IBM Commerce – Mobile Payments, The Role Of Wearables


“All the customers of all of our clients are mobile – all of the time,” states Ravi Shah, Product Director of IBM Commerce’s mobile customer “engagement” business.

Mobile user engagement, in a milieu of millions of diversions, is the single biggest issue that we at continually encounter.

Mobile Payments Slow Uptake

Engagement is clearly an issue in the mobile payments area, and Shah offered a number of insights into how mobile payments can be expected to progress.

Payment is the ultimate test of mobile engagement, “where the rubber meets the road” since the user’s money is changing hands. However, Shah points out that mobile payments is a new area, remarking that the average cellphone life is about three years and Apple Pay was only released in October 2014.

He has, of course, been well aware of the somewhat halting acceptance of mobile payments, at least in the most advanced economies. An article on the Financial Times site in late 2015 was entitled “Developed world plays waiting game with mobile payments” ( 10/14/15.) A more recent analysis of Apple proclaimed, “Apple Pay has been called a disaster by many analysts” (“Can Apple Pay Save The Stock?” Seeking Alpha 2/19/16.)

Wearables And Payments – The Future

Shah has a very interesting take on what will be required to drive the payments area to broad consumer acceptance. The key is wearables and specifically the smartwatch, or at least the smart wrist-based device.

He believes that, as far as payments go, there is simply a “big difference” between a wrist-based device and a smartphone.

Not only is he convinced that wearables will drive the mass acceptance of mobile payments, he believes that makers of fitness devices are “missing the boat” by not incorporating payment capability into their products. Payments, he emphasizes, are going to be “a huge area.”

Should The FitBits & Jawbones Offer Payments Capability?

We asked him how practical it was for fitness tracking makers, such as FitBit and Jawbone, to try to get into the payments sphere, since payments involve a complex ecosystem with multiple giant players. The article about Apple, cited above, speculated that, to vitalize its payment area, Apple could attempt to compete with Visa and MasterCard, the two dominant card issuers.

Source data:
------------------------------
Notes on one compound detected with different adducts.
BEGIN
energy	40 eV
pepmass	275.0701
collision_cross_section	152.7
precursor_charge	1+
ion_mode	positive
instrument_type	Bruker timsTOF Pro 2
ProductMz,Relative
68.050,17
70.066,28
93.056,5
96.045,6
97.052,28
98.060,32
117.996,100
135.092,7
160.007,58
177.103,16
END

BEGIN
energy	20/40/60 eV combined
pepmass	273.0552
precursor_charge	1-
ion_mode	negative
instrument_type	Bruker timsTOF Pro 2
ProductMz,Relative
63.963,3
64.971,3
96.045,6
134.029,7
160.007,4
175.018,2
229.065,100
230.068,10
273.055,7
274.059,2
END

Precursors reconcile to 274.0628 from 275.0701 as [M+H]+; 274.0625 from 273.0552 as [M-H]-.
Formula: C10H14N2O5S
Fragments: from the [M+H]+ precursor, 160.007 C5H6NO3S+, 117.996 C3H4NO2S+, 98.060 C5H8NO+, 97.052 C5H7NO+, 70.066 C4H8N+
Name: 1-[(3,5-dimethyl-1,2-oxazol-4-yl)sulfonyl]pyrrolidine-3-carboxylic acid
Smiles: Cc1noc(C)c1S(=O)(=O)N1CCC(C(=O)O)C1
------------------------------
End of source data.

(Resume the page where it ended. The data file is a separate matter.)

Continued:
To do so, Apple would require: 1) acceptance by banks, which it largely has achieved already, 2) widespread consumer usage and 3) support from retailers. The author concluded that Apple had the necessary elements for such a strategy, but expressed doubts as to whether the marketing insight and know-how was there to pull it off.

When measured against Apple, this appears to us to indicate just how difficult an entry into the payments area would be for the likes of a FitBit or Jawbone. Shah’s take was that the fitness trackers would not be in anywhere near the position of an Apple and couldn’t demand any payment from the banks or ever dream of replacing the giant credit card issuers. “Visa and MasterCard will still own the backend,” he states.

He felt, however, that the fitness trackers would still have to offer payments capability, or risk losing their position in the market. How do they make any profit on it? “They will have to leverage the payments offering to sell more hardware,” he stated.

Shah is emphatic on this point, stating that he believes that payments capability will be a “differentiator” for wearables providers. He also stated, “As wearables take off, mobile payments will take off.”

Samsung Pay Versus Apple Pay And Android Pay

We asked Shah about recent developments such as the advent of Samsung Pay, which can be accepted at older credit card terminals (as opposed to Apple Pay, for example, which can only be used at NFC – near field communication – terminals.) Shah found it “interesting.” However, he believes that Samsung will have a difficult time competing against Apple Pay and Android Pay. (Note: Samsung recently announced that it had achieved 5 million “registered users” in six months in Korea and the U.S., describing its Pay as “the most accepted mobile payment service that works at the majority of merchants today.”)

IBM Commerce’s Mission

IBM Commerce offers “cognitive commerce” using the power of IBM’s Watson to develop predictive analyses for customers that “optimize marketing, sales and value chain services.”

Shah also contrasted user adoption and engagement in the payments area versus the messaging area. He notes that the area of digital messaging is way ahead of the payments area, as far as customer engagement is concerned.

Whether it is email, push notifications, SMS or other messaging media, he states, the issue for marketers is to get the best analytics to understand where to focus resources. This is a subject where IBM believes it can help customers, with its predictive analytics capabilities and overall commerce support. Shah characterizes Commerce’s role as “providing capabilities to enable customers’ journeys across multiple channels.”

Our Take

In a recent article on “The Battle For The Wrist” (1/25/16), we discussed the “trend for fitness products and cellphone-adjunct products (which is what the early smartwatches actually are) moving to more closely resemble each other.”

FitBit, for example, has already created “fitness watches,” the Surge and the soon-to-be-released Blaze. These have some smartwatch features, e.g., certain notifications, but put the emphasis on fitness tracking.

We believe that Shah has raised an extremely thought-provoking issue – that mobile payments may be a decisive driver in the success of smart wrist-based devices and the devices may, in turn, be a crucial factor in customer “engagement” with mobile payments.